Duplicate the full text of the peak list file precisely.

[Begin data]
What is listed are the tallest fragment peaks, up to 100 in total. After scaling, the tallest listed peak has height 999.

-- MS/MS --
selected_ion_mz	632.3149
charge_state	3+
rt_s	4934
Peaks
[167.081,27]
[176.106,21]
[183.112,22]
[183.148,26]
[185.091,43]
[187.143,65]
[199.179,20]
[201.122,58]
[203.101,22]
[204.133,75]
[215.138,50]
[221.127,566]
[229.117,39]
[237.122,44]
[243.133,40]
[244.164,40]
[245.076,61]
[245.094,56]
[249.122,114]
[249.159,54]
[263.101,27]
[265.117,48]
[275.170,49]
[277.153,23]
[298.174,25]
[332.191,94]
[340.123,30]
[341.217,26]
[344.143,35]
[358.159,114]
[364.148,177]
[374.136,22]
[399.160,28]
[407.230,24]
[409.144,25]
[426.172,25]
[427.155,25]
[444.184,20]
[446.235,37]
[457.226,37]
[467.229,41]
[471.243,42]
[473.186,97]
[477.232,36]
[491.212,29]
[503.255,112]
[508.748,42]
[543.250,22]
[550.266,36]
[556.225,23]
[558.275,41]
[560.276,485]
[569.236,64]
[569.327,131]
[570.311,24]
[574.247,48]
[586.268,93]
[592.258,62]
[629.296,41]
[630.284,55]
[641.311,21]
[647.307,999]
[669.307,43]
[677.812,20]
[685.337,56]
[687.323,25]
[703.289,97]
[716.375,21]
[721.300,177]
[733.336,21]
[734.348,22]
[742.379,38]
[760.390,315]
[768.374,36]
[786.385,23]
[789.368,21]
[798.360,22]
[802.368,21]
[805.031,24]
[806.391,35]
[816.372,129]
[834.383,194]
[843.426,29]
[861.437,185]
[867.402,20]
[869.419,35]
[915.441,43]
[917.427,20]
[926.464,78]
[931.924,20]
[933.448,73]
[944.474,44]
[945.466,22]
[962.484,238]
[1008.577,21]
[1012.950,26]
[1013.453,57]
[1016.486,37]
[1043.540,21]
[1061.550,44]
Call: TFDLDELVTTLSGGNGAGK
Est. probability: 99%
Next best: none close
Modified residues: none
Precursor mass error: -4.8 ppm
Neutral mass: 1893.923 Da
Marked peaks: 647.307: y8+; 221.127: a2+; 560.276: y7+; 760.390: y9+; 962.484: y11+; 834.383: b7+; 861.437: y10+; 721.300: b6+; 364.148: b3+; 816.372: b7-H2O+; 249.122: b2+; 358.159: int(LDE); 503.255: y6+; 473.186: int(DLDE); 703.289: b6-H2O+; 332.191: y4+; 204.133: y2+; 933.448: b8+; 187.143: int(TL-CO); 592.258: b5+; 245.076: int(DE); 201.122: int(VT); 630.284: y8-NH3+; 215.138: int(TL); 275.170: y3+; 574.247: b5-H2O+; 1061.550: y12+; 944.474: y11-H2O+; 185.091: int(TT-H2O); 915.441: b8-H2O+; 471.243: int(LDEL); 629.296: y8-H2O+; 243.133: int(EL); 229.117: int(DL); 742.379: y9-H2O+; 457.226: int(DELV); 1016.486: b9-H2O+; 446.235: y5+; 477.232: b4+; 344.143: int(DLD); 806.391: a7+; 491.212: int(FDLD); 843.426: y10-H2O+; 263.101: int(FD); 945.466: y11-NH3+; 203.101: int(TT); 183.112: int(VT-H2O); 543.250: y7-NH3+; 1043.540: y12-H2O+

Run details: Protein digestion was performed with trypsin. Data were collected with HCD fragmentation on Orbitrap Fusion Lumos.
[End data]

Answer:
What is listed are the tallest fragment peaks, up to 100 in total. After scaling, the tallest listed peak has height 999.

-- MS/MS --
selected_ion_mz	632.3149
charge_state	3+
rt_s	4934
Peaks
[167.081,27]
[176.106,21]
[183.112,22]
[183.148,26]
[185.091,43]
[187.143,65]
[199.179,20]
[201.122,58]
[203.101,22]
[204.133,75]
[215.138,50]
[221.127,566]
[229.117,39]
[237.122,44]
[243.133,40]
[244.164,40]
[245.076,61]
[245.094,56]
[249.122,114]
[249.159,54]
[263.101,27]
[265.117,48]
[275.170,49]
[277.153,23]
[298.174,25]
[332.191,94]
[340.123,30]
[341.217,26]
[344.143,35]
[358.159,114]
[364.148,177]
[374.136,22]
[399.160,28]
[407.230,24]
[409.144,25]
[426.172,25]
[427.155,25]
[444.184,20]
[446.235,37]
[457.226,37]
[467.229,41]
[471.243,42]
[473.186,97]
[477.232,36]
[491.212,29]
[503.255,112]
[508.748,42]
[543.250,22]
[550.266,36]
[556.225,23]
[558.275,41]
[560.276,485]
[569.236,64]
[569.327,131]
[570.311,24]
[574.247,48]
[586.268,93]
[592.258,62]
[629.296,41]
[630.284,55]
[641.311,21]
[647.307,999]
[669.307,43]
[677.812,20]
[685.337,56]
[687.323,25]
[703.289,97]
[716.375,21]
[721.300,177]
[733.336,21]
[734.348,22]
[742.379,38]
[760.390,315]
[768.374,36]
[786.385,23]
[789.368,21]
[798.360,22]
[802.368,21]
[805.031,24]
[806.391,35]
[816.372,129]
[834.383,194]
[843.426,29]
[861.437,185]
[867.402,20]
[869.419,35]
[915.441,43]
[917.427,20]
[926.464,78]
[931.924,20]
[933.448,73]
[944.474,44]
[945.466,22]
[962.484,238]
[1008.577,21]
[1012.950,26]
[1013.453,57]
[1016.486,37]
[1043.540,21]
[1061.550,44]
Call: TFDLDELVTTLSGGNGAGK
Est. probability: 99%
Next best: none close
Modified residues: none
Precursor mass error: -4.8 ppm
Neutral mass: 1893.923 Da
Marked peaks: 647.307: y8+; 221.127: a2+; 560.276: y7+; 760.390: y9+; 962.484: y11+; 834.383: b7+; 861.437: y10+; 721.300: b6+; 364.148: b3+; 816.372: b7-H2O+; 249.122: b2+; 358.159: int(LDE); 503.255: y6+; 473.186: int(DLDE); 703.289: b6-H2O+; 332.191: y4+; 204.133: y2+; 933.448: b8+; 187.143: int(TL-CO); 592.258: b5+; 245.076: int(DE); 201.122: int(VT); 630.284: y8-NH3+; 215.138: int(TL); 275.170: y3+; 574.247: b5-H2O+; 1061.550: y12+; 944.474: y11-H2O+; 185.091: int(TT-H2O); 915.441: b8-H2O+; 471.243: int(LDEL); 629.296: y8-H2O+; 243.133: int(EL); 229.117: int(DL); 742.379: y9-H2O+; 457.226: int(DELV); 1016.486: b9-H2O+; 446.235: y5+; 477.232: b4+; 344.143: int(DLD); 806.391: a7+; 491.212: int(FDLD); 843.426: y10-H2O+; 263.101: int(FD); 945.466: y11-NH3+; 203.101: int(TT); 183.112: int(VT-H2O); 543.250: y7-NH3+; 1043.540: y12-H2O+

Run details: Protein digestion was performed with trypsin. Data were collected with HCD fragmentation on Orbitrap Fusion Lumos.